clinical trialGenentech, a member of the Roche Group, has today announced that the Phase III GOYA study evaluating Gazyva (obinutuzumab) plus CHOP chemotherapy (G-CHOP) in people with previously untreated diffuse large B-cell lymphoma (DLBCL) did not meet its primary endpoint of significantly reducing the risk of disease worsening or death (progression-free survival; PFS) compared with Rituxan (rituximab) plus CHOP chemotherapy (R-CHOP).

Adverse events with Gazyva and Rituxan were consistent with those seen in previous clinical trials when each was combined with various chemotherapies. Data from the GOYA study will be presented at an upcoming medical meeting.

“Two previous studies showed Gazyva helped people with previously untreated follicular lymphoma or chronic lymphocytic leukemia live longer without their disease worsening compared with Rituxan, when each was combined with chemotherapy. We were hopeful we could show a similar result for people with diffuse large B-cell lymphoma and once again improve on the standard of care,” said Sandra Horning, MD, Chief Medical Officer and Head of Global Product Development. “We will continue to analyse the GOYA data to better understand the results, and to study other investigational treatments in this disease with the goal of further helping these patients.”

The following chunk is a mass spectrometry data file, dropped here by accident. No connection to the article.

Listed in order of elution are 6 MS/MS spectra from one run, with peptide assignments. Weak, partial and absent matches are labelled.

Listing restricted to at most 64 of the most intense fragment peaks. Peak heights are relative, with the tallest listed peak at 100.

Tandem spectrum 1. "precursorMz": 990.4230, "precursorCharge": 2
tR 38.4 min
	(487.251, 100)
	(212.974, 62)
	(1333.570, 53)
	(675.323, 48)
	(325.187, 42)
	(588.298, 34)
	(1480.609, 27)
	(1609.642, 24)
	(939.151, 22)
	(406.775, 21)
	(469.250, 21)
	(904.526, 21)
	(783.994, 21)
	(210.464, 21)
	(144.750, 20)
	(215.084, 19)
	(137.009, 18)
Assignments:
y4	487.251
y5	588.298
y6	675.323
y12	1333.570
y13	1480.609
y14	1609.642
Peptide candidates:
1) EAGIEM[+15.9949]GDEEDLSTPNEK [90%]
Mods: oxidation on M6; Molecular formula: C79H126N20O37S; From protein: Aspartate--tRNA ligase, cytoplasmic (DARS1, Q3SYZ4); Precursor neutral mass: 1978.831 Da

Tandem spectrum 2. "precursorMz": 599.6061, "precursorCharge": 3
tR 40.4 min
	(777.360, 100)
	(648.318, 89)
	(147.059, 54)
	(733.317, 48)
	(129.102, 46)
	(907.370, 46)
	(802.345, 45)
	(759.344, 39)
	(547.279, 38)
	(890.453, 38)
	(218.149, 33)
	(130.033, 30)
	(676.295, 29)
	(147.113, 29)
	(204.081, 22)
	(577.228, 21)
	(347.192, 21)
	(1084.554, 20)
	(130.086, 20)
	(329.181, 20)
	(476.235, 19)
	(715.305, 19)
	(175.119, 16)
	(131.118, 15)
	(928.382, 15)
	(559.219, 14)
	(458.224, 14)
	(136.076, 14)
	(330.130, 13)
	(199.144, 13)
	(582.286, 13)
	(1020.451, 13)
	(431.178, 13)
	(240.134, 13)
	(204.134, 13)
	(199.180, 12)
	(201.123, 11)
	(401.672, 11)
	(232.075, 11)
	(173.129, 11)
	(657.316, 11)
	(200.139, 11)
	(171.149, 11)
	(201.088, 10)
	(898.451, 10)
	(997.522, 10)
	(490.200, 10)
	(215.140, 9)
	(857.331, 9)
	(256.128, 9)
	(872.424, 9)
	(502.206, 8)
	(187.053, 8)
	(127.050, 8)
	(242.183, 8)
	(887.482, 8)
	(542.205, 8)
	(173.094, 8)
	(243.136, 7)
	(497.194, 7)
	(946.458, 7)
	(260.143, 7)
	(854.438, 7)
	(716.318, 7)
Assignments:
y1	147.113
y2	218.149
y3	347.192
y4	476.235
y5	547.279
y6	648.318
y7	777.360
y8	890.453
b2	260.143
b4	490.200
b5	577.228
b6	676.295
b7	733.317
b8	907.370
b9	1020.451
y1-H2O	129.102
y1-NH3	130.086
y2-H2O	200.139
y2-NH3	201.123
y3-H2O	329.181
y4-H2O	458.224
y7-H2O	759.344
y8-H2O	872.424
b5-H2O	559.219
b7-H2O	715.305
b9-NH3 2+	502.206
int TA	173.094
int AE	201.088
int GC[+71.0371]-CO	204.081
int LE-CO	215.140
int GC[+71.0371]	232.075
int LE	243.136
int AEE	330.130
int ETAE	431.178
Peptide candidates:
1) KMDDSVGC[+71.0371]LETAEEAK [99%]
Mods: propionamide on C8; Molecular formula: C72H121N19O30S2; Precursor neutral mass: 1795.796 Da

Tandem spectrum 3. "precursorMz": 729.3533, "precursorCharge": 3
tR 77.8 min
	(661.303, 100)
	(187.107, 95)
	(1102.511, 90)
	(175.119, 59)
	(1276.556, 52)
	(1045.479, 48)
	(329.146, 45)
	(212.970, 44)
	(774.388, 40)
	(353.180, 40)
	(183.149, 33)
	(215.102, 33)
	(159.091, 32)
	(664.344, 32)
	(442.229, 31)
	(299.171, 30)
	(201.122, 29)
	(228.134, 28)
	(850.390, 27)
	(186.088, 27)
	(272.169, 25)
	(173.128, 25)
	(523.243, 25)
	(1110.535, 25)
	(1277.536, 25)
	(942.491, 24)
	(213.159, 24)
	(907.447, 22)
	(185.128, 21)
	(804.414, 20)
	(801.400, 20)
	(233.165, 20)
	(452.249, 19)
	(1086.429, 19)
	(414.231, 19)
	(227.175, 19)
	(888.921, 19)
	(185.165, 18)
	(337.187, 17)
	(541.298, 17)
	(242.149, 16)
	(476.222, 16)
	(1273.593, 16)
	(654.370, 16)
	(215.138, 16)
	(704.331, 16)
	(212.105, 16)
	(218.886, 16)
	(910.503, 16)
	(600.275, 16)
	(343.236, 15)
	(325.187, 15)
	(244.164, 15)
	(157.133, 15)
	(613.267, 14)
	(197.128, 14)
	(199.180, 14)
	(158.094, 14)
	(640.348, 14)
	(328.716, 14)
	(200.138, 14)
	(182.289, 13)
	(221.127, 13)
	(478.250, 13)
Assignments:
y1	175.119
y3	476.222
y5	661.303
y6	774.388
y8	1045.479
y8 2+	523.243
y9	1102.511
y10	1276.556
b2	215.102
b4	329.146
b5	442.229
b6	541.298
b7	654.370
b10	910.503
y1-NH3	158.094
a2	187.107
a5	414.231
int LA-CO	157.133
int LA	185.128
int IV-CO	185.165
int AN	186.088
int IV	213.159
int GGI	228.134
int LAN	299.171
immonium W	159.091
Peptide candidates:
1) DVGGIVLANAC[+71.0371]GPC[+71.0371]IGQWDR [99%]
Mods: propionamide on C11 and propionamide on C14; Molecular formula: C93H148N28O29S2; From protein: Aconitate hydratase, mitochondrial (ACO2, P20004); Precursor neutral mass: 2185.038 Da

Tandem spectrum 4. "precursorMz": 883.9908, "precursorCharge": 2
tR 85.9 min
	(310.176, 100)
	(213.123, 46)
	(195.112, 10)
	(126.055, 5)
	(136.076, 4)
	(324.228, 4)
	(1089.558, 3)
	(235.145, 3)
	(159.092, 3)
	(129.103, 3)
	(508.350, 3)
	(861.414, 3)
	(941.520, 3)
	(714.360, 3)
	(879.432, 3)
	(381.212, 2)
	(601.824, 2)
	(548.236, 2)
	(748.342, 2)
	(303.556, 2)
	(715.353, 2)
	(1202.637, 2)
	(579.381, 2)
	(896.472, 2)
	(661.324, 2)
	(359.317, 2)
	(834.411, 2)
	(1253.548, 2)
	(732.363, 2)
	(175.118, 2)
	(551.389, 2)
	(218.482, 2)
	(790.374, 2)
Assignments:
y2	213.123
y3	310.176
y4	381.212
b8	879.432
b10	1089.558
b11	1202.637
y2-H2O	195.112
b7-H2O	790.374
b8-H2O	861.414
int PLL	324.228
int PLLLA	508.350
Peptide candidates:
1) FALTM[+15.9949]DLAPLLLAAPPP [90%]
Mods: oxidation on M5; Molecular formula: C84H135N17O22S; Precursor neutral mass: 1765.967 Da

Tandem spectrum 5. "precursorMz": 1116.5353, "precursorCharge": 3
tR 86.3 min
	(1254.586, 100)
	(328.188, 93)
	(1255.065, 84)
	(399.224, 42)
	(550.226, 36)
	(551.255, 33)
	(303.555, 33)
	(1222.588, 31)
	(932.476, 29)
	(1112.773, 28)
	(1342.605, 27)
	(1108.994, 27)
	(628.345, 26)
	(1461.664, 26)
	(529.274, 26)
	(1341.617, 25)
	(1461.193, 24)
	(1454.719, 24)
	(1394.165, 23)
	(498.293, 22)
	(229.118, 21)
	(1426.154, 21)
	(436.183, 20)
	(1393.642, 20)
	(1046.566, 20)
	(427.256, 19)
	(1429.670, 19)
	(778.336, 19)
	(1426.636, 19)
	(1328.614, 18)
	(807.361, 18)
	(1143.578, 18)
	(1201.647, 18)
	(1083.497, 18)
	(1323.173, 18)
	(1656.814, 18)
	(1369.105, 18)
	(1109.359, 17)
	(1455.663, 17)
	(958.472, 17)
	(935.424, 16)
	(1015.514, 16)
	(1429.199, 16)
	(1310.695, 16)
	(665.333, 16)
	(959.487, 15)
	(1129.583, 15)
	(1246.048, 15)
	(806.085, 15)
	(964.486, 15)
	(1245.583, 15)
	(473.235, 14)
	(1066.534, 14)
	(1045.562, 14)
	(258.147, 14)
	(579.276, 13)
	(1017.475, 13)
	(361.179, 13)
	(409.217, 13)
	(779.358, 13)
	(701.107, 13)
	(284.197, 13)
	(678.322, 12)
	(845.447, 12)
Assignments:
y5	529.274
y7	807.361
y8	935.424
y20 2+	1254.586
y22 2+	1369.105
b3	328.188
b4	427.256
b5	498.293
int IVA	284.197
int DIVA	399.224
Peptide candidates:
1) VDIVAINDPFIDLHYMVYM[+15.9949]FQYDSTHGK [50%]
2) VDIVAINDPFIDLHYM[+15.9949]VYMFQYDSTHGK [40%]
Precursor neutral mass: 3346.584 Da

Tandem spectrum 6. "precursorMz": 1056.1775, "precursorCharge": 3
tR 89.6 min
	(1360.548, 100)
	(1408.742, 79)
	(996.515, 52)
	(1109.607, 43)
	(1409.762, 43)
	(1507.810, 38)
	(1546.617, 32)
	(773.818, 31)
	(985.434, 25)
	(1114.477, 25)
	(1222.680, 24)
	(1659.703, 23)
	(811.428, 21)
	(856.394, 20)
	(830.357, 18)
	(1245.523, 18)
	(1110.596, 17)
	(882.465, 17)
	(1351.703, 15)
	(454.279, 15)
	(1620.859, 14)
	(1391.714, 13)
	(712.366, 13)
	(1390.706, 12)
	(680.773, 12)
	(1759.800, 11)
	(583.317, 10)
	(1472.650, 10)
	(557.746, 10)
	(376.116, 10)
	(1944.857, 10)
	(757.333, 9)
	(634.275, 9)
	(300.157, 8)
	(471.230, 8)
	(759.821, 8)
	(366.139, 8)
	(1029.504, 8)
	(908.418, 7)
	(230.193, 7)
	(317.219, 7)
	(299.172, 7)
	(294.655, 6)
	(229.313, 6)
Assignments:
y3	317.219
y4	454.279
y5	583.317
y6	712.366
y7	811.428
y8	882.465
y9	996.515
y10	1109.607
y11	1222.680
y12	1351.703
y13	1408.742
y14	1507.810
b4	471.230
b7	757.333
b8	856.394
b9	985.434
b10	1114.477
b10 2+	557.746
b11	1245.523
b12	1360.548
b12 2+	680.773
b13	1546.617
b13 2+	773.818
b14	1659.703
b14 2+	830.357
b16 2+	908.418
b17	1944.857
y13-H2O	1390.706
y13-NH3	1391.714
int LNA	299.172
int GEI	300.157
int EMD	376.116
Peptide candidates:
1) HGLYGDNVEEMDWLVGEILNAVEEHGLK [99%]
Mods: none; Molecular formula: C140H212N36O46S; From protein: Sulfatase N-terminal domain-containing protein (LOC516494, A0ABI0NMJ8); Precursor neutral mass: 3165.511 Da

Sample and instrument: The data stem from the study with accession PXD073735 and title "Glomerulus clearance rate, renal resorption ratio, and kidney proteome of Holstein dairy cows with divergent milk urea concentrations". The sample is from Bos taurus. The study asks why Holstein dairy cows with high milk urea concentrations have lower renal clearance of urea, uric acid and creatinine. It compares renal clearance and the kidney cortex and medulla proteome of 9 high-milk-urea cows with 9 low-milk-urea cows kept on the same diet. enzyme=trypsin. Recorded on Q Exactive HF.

About Gazyva: Gazyva is an engineered monoclonal antibody designed to attach to CD20, a protein found on certain types of B-cells. It is thought to work by attacking targeted cells both directly and together with the body’s immune system. Gazyva was discovered by Roche Glycart AG, a wholly owned, independent research unit of Roche. In the United States, Gazyva is part of a collaboration between Genentech and Biogen.